Was the pylon full of 129s or 86Bs? I can't even fathom how this would happen and I've pulled loaded pylons in and out of structures literally hundreds of times. The only thing I can think of is that the tug drive gunned the engine (they have a top speed of 15MPH but that's enough) and the catwalk caught on the igloo door that wasn't opened all the way and as it tore away from the trailer, it gouged the hell out of the missile.

I'm guessing it was ACM (129s) as the skin of those is really thin as compared to the ALCM (86b). I can see I pipe from the catwalk structure tearing a long-ass hole in an ACM. And I'm betting what you mean by the "core" was the actual warhead itself. It would take a lot to punch through the payload bay, through the weapon skin, through the HE, and then expose the pit. Plus, there's no rad monitoring at the igloos or the IMF for that matter. The only rad monitoring comes from the DOE and it is random surveys every six months or so. In addition, solid the material in tho ...


Either way, even a drop from a jammer isn't going to bust open a W-80.

I tore down enough of these missiles for training as an EOD tech in the USAF - I've seen trainers dropped, rolled, crushed. Hell I have seen super-sonic sim drops where the AGM-86 didn't take that much damage.
 
2012-10-31 11:02:11 AM  
Its insane the number of nukes that have been detonated.

Link: Linkhttp://

Whats a few more? (Also why do so many people get cancer these days)?
 
2012-10-31 11:03:07 AM  

Whatthefark: mjohnson71: The whole Tybee Island nuclear bomb in the mud thing just weirds me out a little every time we go there.

You have nothing to worry about, it's under fifteen feet of muck. Fifteen feet!

If it does blow, that will totally absorb any radiation.


Hey, grab some dredging equipment and you can soon have yourself a nice souvenir to put on your fireplace mantle.
 
2012-10-31 11:06:36 AM  

Ennuipoet: UberDave: Was the pylon full of 129s or 86Bs

I am pretty sure it was 86B's but I was an LE Troop, I assisted investigating it as a "traffic accident". Much of my information came from the Security Specialists on the scene, so the exact details are probably inflated. The gash on the side I witnessed, and there was definitely a radiation alarm and they evaced the WSA.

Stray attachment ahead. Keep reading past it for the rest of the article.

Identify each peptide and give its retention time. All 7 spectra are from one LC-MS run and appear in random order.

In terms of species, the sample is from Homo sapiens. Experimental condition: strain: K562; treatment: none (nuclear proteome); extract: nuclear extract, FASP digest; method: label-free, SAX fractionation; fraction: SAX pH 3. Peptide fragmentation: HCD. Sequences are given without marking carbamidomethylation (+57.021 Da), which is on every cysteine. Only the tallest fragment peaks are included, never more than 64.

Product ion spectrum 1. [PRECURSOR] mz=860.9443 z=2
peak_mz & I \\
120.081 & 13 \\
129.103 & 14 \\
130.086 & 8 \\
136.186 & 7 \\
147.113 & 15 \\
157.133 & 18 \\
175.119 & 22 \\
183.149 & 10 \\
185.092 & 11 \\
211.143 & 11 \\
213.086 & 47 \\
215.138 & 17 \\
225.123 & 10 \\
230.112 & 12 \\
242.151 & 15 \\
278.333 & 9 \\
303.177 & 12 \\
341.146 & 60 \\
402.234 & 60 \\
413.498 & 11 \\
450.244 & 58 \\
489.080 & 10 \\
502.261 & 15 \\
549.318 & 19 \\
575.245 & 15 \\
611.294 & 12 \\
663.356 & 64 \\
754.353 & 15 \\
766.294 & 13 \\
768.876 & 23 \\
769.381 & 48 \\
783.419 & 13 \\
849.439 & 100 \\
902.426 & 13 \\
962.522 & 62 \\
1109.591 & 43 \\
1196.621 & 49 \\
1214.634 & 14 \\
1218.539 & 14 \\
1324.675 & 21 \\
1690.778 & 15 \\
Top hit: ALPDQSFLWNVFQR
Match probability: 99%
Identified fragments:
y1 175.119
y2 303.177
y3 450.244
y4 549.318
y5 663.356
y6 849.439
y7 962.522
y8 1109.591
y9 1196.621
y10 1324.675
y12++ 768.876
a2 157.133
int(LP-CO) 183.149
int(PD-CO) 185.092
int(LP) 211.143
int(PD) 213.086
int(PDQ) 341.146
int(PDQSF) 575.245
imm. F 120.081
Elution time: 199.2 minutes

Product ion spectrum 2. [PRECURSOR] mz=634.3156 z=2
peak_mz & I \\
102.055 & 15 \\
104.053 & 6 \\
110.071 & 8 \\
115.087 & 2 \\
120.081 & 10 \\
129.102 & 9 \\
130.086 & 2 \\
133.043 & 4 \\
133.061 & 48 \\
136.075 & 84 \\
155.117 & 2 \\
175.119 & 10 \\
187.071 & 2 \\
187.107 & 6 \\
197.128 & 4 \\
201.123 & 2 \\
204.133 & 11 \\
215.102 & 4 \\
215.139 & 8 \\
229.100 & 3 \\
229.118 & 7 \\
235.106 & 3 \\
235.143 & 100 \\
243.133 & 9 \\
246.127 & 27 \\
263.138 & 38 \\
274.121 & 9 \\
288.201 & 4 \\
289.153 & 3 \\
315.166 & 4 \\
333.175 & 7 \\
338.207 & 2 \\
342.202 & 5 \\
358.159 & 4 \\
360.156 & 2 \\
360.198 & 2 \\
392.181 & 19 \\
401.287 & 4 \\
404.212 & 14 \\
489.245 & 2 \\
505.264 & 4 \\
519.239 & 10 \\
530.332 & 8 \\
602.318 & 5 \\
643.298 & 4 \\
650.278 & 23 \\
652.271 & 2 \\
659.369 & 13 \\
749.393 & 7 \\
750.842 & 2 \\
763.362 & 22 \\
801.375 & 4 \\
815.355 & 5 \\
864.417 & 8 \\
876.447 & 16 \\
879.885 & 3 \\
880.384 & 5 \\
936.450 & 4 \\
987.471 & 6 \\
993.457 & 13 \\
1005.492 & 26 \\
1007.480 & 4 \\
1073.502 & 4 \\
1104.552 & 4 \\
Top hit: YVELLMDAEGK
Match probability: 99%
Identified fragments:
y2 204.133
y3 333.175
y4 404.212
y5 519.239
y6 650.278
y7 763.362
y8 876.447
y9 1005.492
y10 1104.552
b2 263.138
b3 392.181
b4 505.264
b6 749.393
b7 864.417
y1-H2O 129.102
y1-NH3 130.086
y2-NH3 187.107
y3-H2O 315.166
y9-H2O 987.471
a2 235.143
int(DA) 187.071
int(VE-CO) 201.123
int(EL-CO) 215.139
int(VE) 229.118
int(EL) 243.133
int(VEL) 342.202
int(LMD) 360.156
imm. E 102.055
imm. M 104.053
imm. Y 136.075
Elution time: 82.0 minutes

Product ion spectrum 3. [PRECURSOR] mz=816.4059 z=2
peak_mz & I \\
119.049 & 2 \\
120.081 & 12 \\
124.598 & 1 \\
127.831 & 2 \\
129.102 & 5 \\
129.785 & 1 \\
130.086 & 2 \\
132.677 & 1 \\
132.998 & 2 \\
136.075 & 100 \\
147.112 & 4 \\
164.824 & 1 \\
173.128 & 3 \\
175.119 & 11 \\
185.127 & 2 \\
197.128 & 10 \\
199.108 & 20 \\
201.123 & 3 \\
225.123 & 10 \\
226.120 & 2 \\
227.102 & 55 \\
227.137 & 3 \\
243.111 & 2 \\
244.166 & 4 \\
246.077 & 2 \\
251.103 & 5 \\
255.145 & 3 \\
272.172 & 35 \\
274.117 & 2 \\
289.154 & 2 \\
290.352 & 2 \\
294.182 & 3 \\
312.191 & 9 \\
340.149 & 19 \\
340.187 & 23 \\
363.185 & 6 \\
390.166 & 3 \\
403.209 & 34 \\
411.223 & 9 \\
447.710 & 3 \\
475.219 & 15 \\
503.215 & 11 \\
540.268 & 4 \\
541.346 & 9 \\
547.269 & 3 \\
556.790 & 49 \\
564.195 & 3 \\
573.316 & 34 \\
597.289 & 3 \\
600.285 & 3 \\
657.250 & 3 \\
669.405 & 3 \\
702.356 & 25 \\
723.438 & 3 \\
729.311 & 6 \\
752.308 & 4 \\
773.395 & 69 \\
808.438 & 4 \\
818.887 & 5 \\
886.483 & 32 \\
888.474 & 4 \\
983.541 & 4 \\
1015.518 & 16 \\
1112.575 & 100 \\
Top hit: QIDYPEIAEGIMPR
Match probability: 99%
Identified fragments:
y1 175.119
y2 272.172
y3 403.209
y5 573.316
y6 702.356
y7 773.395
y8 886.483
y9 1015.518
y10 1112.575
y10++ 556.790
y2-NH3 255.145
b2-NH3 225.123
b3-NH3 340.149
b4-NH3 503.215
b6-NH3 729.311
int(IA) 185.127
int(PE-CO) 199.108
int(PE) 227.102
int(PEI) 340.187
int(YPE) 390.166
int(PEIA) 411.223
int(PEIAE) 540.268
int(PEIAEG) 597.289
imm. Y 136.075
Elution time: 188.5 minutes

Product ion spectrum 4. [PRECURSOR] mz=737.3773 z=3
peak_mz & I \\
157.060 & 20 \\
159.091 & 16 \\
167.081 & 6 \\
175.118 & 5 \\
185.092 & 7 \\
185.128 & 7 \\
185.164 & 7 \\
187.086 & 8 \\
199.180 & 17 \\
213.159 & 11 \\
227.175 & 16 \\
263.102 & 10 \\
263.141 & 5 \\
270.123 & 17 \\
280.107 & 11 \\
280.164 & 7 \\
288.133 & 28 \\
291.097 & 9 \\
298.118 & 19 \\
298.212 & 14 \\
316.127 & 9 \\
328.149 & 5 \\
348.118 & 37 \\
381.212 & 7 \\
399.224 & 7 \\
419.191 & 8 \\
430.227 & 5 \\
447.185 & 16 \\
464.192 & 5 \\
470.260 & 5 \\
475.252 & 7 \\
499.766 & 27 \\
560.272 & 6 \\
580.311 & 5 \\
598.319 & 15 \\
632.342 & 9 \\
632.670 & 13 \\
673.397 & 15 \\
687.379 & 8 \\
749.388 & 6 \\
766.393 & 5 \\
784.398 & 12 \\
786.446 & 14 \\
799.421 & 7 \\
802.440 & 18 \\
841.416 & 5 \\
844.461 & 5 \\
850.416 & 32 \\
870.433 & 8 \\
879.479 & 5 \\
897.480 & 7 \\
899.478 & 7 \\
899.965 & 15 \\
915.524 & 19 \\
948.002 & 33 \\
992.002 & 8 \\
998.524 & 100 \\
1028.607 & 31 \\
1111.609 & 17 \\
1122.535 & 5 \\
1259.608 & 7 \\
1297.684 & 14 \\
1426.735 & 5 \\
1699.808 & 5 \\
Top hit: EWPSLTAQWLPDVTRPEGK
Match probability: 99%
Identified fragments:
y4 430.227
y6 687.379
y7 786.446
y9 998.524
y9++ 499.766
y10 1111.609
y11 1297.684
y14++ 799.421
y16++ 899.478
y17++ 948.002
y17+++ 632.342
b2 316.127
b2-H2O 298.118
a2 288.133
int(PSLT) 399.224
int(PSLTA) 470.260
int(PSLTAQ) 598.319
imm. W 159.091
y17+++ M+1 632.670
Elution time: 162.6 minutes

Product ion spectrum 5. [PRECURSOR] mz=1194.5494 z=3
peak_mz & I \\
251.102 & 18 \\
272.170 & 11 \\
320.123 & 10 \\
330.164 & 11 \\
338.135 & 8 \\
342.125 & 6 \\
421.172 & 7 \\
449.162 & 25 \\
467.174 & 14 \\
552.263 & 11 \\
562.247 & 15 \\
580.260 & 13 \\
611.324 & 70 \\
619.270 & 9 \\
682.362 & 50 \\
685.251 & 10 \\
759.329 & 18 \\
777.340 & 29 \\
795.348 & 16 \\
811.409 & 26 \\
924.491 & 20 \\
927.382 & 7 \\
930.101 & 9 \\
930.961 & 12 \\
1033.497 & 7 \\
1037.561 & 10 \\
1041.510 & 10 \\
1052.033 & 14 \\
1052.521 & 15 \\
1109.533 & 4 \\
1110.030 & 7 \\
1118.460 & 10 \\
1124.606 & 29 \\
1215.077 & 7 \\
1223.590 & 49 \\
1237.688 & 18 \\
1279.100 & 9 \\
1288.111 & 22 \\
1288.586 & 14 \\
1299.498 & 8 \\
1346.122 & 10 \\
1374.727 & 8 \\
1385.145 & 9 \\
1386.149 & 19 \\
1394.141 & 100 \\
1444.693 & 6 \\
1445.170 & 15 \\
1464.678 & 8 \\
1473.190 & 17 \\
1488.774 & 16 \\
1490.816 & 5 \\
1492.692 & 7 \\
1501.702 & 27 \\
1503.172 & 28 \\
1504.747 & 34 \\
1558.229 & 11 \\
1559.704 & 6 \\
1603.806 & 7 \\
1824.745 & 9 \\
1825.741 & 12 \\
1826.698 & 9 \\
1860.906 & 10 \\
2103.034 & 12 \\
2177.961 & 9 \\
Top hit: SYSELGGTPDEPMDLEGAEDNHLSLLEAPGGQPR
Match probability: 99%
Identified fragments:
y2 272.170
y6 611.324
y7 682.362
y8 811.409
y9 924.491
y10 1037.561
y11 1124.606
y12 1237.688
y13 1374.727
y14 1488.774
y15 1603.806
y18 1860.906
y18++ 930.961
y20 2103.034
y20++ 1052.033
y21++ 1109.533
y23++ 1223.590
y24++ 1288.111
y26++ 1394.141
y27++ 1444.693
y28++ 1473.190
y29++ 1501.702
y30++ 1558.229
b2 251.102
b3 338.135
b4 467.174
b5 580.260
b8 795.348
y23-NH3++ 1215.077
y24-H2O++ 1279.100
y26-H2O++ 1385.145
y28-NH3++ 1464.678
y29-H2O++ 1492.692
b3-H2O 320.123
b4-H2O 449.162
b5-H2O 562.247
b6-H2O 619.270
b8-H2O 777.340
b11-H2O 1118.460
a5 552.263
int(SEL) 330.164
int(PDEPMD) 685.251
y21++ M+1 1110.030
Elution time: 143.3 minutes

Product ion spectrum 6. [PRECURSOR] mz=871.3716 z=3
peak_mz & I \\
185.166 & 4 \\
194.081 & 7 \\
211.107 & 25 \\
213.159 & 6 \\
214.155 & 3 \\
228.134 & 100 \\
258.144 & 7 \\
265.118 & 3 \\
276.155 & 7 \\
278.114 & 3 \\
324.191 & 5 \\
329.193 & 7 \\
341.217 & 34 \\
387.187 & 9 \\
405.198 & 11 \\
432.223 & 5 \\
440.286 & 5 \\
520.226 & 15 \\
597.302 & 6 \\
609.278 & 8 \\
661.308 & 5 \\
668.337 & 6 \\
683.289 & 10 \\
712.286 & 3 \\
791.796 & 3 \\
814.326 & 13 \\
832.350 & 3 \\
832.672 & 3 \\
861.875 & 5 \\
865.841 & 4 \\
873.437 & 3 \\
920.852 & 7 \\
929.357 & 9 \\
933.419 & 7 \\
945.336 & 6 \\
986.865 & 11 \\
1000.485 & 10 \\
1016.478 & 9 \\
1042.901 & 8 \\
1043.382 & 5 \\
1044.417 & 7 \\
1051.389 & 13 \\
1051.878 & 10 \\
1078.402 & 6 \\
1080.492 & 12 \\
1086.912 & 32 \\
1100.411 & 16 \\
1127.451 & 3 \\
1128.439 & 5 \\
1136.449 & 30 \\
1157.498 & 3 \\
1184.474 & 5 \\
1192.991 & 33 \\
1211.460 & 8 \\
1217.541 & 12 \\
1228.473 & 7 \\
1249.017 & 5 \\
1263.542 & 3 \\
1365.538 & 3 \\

This was at a southern bomber base, but not one in Louisiana, that is now closed.


Someone was blowing smoke up your ass about a few things most likely, SPs are notorious for hyperbole.
 
2012-10-31 11:07:28 AM  

GoodOmens: Far creepier was the SL-1 accident in 1961 - a accidental critical that resulted in a meltdown, killing three people.

Around 10:30 p.m., the supervisor for the contractor running the site (Combustion Engineering) and the chief health physicist arrived. They entered the reactor building and found two mutilated men soaked with water: one clearly dead (Byrnes), the other moving slightly (McKinley) and moaning. With one entry per person and a 1 minute limit, a team of 5 men with stretchers recovered the operator who was still breathing; he did not regain consciousness and died of his head injury at about 11 p.m. Even stripped, his body was so contaminated that it was emitting about 500 R/hr. The third man was discovered at about 10:38 p.m., impaled to the ceiling. With all potential survivors now recovered, safety of rescuers took precedence and work was slowed to protect them.

The bodies of all three were buried in lead-lined caskets sealed with concrete and placed in metal vaults with a concrete cover. Some highly radioactive body parts were buried in the Idaho desert as radioactive waste. Army Specialist Richard Leroy McKinley is buried in section 31 of Arlington National Cemetery.


I read a book a couple years back about 'when tech goes wrong' and this was one of the case studies, I didn't recall until I got to the bit about the guy impaled on the ceiling which was pretty memorable. The book was full of stories like this that make you almost amazed we haven't accidentally obliterated ourselves yet.

I think this was it, I remember enjoying it although it's a bit formulaic (each chapter is "here's a regular dude and his job, here's how his job went bad one day, usually everyone dies") and it's more a collection of anecdotes than any real "why" analysis: http://www.amazon.com/Why-Things-Bite-Back-Consequences/dp/0679747567